An organized work bench will make finding the right tool fast and easy. If you’re a web designer, having a file structure of common elements and templates at hand will make sure your designs start off quickly and consistently. Carrying a notebook with you at all times, means you’re ready for any and all forms of inspiration.

Finally our biggest tool, our mind, should be taken care of the most. Getting enough sleep and staying healthy will keep your mind sharp and ready for the mental strain that many designers face.

Don’t Be Outsourced

Don't Be Outsourced

With more and more service-based industries popping up in the Western World, many blue-collar jobs have been outsourced to developing countries. This is also, in large part, due to the lower wages offered in many of these developing countries. If you’ve lived your life working in a blue-collar profession, only to find out that your job is being shipped overseas, it can be devastating and sometimes impossible to find similar work.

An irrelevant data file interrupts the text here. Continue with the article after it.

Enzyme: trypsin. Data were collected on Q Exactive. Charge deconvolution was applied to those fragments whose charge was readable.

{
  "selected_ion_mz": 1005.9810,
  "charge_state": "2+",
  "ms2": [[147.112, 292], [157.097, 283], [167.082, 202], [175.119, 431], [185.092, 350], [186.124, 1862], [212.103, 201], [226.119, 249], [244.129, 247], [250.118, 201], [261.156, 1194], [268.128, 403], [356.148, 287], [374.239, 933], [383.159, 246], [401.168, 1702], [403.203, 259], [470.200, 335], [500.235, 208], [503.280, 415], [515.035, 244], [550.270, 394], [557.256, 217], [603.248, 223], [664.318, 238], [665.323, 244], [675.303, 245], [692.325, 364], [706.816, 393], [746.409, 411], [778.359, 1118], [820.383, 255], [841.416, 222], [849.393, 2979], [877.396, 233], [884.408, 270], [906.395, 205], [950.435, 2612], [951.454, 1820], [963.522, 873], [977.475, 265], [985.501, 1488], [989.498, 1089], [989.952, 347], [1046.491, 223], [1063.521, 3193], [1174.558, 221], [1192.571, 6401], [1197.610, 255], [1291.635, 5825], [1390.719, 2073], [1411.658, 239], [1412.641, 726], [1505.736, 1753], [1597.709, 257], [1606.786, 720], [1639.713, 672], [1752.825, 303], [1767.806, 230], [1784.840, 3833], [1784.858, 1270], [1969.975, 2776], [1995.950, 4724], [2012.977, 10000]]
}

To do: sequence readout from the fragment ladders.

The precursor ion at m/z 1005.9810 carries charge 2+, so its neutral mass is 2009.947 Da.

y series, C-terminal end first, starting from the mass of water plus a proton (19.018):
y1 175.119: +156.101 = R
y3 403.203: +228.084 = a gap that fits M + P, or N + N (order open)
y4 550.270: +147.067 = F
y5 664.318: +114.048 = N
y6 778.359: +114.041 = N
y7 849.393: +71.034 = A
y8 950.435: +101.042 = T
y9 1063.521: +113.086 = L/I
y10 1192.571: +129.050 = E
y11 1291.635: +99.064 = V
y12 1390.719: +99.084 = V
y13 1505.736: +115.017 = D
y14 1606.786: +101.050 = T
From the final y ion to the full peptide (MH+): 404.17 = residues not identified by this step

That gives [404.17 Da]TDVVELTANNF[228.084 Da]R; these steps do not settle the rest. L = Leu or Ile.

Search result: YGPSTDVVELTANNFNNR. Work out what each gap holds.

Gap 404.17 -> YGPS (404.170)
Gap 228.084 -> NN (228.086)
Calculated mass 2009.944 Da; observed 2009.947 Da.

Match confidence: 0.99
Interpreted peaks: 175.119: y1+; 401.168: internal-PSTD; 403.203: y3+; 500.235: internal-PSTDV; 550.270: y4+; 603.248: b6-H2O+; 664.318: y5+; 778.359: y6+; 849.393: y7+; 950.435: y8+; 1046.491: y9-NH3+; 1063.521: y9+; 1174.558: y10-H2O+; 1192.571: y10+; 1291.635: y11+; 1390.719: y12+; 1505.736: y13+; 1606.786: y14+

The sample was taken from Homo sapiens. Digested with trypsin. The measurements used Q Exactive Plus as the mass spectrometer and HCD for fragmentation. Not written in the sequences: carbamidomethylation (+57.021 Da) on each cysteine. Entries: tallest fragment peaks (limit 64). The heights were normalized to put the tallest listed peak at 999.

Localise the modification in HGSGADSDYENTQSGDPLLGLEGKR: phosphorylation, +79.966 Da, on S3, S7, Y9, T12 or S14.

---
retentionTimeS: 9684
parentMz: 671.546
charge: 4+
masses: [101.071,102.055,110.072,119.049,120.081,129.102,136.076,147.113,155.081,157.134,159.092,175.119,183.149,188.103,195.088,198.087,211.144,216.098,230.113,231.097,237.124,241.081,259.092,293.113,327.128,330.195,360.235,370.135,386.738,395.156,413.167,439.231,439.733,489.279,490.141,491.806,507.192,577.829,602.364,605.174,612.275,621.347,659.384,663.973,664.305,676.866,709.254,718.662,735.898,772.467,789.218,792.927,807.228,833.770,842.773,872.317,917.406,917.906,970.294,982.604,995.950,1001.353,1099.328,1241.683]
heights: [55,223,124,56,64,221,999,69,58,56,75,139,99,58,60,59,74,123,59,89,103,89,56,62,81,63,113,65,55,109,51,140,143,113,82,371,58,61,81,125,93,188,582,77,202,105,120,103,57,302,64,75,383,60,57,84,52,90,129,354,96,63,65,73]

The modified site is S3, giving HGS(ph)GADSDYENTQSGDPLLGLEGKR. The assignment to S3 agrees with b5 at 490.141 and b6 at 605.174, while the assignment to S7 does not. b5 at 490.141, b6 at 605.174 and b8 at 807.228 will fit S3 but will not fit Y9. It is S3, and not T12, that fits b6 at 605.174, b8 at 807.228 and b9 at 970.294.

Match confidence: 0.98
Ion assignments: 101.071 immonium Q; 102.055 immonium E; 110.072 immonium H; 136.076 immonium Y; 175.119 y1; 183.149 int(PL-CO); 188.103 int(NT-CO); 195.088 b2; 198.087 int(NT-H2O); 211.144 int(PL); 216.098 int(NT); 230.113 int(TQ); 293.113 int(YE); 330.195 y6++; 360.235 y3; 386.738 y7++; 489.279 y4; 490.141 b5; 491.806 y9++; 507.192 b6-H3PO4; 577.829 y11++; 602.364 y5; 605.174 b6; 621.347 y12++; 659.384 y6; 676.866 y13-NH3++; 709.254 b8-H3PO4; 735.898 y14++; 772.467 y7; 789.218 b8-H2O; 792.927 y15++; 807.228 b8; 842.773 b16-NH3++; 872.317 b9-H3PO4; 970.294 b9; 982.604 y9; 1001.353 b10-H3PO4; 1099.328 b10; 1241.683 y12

The same can hold true for many in the design industry, especially those in web design. Finding work done cheaper overseas is especially easy when the Internet is bridging the gap. So how do you avoid being outsourced?

Add value. While there are many blue-collar jobs that are being outsourced, there are still those highly skilled hard workers that will always have jobs locally, primarily because they make it worth it. So how do we add value as designers? This is where we step away from the manufacturing class and into the service class. Offer clients interaction and services that are impossible to get from overseas interactions. Expand your skill set to include complimentary services. Whatever your specific method, make sure your not easily replaceable.